NASA says west coast sea levels could be poised to rise
KQED reports that the west coast has gotten off easy on sea level rise so far, but that may be about to change.
“In the next five or ten years, I think the west coast of the United States is going to catch up,” says Josh Willis, a climate scientist at NASA’s Jet Propulsion Lab in Pasadena. He says a major ocean phase known as the Pacific Decadal Oscillation is in the midst of a big shift.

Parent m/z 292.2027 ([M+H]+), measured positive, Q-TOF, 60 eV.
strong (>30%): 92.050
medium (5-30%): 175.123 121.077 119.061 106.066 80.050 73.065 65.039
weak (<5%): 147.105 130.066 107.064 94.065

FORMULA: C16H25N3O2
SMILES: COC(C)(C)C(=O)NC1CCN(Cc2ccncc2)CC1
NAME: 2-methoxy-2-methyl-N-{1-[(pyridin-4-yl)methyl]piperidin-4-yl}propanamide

For about the past two decades, the PDO, which Willis describes as “El Niño’s bigger, slower, brother,” was “piling up” warmer water on the far side of the ocean, exacerbating sea rise there. When water warms, it expands.
“So we’ve actually seen a slight drop in sea levels off of our coastline because of the rearrangement of heat within the oceans,” Willis explains.
That rearrangement could mean an acceleration in the rate that seas rise long the West Coast, eventually overtaking the pace of sea level rise on the East Coast and elsewhere.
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